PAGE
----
EpicTable 126.96.36.199 is now available. It’s a quick fix for a mistake I introduced in 1.3.6 (originally released on 12/21 as 188.8.131.52). It addresses one thing and one thing only: an error in loading “count successes” dice rolls into the dice roll editor. If you don’t use this kind of dice roll, there’s no need for you to upgrade. (And in that case, let’s just forget we had this little conversation.) If you’ve not already upgraded to 1.3.6, go ahead. There are other worthwhile things there. As always, it’s a free upgrade, and as always, it’s completely backwards compatible. Just download it and run the installer.
If you’ve been watching EpicTable lately, you might be wondering… There’s been a flurry of dice roll work on 1.3, a new help site, a user guide started… I’m happy to report that I’m feverishly working on EpicTable 2.0. There’s some pretty significant stuff in it, including a lot of enhancements to the chat window that people have requested. The chat stuff is looking really good, and that’s why I took a moment to backport some of the improvements to the dice roll grammar to 1.3.6.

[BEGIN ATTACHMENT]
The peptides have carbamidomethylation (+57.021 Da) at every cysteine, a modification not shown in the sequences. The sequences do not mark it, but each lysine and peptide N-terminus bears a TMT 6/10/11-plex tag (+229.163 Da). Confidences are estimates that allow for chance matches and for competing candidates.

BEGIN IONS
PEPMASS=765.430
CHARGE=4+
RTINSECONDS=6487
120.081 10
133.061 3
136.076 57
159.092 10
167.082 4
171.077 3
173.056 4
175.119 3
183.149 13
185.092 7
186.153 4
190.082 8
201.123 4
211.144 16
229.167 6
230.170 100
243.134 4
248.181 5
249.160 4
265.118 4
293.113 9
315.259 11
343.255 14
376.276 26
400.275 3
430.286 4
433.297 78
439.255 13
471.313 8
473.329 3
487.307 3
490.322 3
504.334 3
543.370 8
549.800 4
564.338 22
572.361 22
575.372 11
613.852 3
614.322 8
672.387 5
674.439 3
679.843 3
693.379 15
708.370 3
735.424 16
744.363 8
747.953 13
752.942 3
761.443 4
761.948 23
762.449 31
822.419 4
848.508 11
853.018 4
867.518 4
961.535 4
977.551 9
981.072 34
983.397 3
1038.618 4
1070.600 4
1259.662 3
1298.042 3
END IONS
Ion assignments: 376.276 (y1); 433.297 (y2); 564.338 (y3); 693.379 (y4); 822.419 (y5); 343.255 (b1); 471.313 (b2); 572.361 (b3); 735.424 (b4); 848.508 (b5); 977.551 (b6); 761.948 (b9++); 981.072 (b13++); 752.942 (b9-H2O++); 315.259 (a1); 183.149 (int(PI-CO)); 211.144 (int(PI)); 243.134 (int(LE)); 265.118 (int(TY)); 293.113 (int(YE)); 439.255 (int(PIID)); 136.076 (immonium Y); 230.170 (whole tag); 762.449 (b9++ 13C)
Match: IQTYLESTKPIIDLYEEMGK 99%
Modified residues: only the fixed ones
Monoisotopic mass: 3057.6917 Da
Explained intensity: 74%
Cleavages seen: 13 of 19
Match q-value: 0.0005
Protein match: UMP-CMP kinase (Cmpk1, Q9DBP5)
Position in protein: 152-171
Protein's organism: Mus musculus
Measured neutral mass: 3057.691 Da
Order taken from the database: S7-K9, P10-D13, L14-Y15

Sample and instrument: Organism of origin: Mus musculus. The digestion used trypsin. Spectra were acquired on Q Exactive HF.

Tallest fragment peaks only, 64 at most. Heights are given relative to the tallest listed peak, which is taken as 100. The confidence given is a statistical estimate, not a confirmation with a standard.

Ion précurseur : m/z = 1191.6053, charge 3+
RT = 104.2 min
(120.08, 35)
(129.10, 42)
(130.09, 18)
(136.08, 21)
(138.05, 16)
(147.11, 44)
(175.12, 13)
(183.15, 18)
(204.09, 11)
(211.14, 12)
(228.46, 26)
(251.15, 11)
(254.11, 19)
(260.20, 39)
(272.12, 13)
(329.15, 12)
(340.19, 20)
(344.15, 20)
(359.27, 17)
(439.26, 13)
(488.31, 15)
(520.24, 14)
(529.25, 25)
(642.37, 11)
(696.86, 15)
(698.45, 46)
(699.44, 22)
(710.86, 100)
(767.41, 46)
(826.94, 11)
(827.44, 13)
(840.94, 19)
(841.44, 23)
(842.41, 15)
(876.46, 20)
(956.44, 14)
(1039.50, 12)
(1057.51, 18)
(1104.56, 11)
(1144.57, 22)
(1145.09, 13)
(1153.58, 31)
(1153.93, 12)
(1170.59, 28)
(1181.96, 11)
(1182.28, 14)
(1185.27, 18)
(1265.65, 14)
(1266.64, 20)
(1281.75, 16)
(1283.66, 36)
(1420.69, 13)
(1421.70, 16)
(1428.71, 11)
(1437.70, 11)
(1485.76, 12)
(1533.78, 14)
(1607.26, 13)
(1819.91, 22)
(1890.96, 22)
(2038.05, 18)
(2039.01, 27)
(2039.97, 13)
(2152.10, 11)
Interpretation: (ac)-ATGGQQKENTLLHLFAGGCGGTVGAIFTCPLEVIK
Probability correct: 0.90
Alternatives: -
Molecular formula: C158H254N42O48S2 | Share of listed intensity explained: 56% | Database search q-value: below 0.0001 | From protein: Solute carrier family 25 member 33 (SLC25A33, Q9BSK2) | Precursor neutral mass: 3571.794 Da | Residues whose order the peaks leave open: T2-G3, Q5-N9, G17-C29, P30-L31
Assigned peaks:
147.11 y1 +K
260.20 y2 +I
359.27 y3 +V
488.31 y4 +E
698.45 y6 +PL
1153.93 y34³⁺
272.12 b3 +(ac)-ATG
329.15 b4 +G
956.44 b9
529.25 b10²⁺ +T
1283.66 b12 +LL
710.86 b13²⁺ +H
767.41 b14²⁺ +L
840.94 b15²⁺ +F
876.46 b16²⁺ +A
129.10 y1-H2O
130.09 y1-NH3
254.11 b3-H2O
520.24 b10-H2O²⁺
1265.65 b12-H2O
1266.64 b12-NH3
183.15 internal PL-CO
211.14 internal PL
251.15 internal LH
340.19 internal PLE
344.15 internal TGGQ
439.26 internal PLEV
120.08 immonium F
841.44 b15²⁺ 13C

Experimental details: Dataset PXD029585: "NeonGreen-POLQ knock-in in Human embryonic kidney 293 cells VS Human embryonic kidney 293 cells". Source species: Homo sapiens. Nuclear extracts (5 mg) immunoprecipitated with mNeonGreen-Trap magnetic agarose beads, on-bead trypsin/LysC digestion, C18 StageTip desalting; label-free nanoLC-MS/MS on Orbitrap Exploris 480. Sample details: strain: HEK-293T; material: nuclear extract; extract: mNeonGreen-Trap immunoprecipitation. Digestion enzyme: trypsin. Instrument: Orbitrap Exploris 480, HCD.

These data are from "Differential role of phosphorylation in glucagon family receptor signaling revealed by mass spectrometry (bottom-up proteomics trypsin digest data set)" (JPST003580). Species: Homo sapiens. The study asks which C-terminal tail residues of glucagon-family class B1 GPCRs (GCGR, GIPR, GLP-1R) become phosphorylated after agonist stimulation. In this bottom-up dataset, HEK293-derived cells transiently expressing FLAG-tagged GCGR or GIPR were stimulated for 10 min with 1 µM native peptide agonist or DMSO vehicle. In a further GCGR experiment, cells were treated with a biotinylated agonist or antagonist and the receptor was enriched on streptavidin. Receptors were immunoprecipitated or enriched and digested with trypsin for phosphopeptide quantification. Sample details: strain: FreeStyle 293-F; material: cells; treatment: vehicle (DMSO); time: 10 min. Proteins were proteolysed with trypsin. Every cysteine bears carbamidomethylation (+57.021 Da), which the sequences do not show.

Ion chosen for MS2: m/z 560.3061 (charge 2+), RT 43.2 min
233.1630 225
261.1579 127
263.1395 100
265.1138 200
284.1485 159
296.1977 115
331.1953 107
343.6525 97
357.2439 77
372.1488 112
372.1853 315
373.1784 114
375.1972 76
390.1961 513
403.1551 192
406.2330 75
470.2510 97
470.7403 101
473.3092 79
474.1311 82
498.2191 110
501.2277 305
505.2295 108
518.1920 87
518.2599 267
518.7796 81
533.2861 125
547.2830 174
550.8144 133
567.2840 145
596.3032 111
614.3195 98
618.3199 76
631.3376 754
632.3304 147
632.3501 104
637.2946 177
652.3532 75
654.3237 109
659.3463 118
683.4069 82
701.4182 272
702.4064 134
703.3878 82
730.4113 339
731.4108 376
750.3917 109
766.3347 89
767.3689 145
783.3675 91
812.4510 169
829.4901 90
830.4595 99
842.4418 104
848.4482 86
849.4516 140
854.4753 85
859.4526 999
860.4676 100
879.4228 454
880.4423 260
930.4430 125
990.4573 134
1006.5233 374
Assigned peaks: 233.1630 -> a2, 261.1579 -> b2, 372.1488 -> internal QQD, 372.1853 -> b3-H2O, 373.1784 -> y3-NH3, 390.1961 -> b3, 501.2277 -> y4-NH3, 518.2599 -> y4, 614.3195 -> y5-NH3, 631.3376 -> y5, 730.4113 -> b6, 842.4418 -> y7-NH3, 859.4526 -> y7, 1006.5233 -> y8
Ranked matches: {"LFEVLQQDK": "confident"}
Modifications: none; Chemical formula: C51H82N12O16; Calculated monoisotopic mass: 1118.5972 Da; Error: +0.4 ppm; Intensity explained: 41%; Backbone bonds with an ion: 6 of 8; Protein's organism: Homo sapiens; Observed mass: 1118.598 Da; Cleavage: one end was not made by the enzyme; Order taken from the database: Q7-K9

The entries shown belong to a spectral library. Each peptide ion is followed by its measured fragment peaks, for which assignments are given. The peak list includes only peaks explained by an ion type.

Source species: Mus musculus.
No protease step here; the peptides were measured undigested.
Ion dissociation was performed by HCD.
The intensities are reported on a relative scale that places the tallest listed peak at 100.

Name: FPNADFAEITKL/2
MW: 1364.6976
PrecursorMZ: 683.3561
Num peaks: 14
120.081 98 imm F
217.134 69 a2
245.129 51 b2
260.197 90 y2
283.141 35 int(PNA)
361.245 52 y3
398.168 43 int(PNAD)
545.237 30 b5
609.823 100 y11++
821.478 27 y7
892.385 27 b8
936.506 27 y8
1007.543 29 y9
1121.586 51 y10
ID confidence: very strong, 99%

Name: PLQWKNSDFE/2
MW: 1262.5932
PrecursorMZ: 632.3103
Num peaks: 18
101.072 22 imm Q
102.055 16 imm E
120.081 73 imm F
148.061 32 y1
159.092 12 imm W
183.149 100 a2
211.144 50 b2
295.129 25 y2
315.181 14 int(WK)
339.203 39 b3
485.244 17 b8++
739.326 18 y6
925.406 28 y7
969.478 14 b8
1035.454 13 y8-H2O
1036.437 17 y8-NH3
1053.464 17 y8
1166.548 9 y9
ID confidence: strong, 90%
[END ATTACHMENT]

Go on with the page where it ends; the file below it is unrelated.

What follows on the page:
You know what else uses dice rolls? Mini-sheets. These are small, flexible sheets with key stats and rolls. I previewed mini-sheets awhile back, and they’re definitely going to be there.
Also, there are some improvements to how game objects and other resources are managed that I’ve wanted to do for a long time. I won’t hold up 2.0 long enough to do everything I’d like to do, but I think that at least these three things are must-haves for the new EpicTable.
Licensing, Backward Compatibility, and Other Stuff Not to Be Afraid Of
In appreciation for your support and encouragement over the years–or over the hours, for some of you 😉 I’m making EpicTable 2.0 a free upgrade. The licensing model will be the same “kitchen table licensing” that EpicTable 1.x uses. That is, no subscription, no need for player licenses. It’s your table. Play your game.
I’m going to do my best to make sure EpicTable 2.0 loads all existing 1.x games. If it doesn’t, I’ll consider it a bug and work to help you. You won’t necessarily be able to take the same game back to 1.x after you’ve loaded it into 2.0. (As of this writing, I do that all the time during development, but it seems like the kind of thing that’s going to bite me someday.) The other thing I know you won’t be able to do is have a mix–some people on 1.x and some people on 2.0 in the same game.
The Road Ahead
As usual. I’m not forecasting a date. I hope to be leaking some previews soon, though. And yeah, there’s going to be a beta. Details to follow.
My goal has always been for EpicTable to be easy enough to use that you don’t need a user guide. That said, perfection is an elusive thing and sometimes there’s a bit of functionality that’s not as obvious as I’d like or someone has a question about how to do something and having something written down would save their having to ask (or not asking and being frustrated).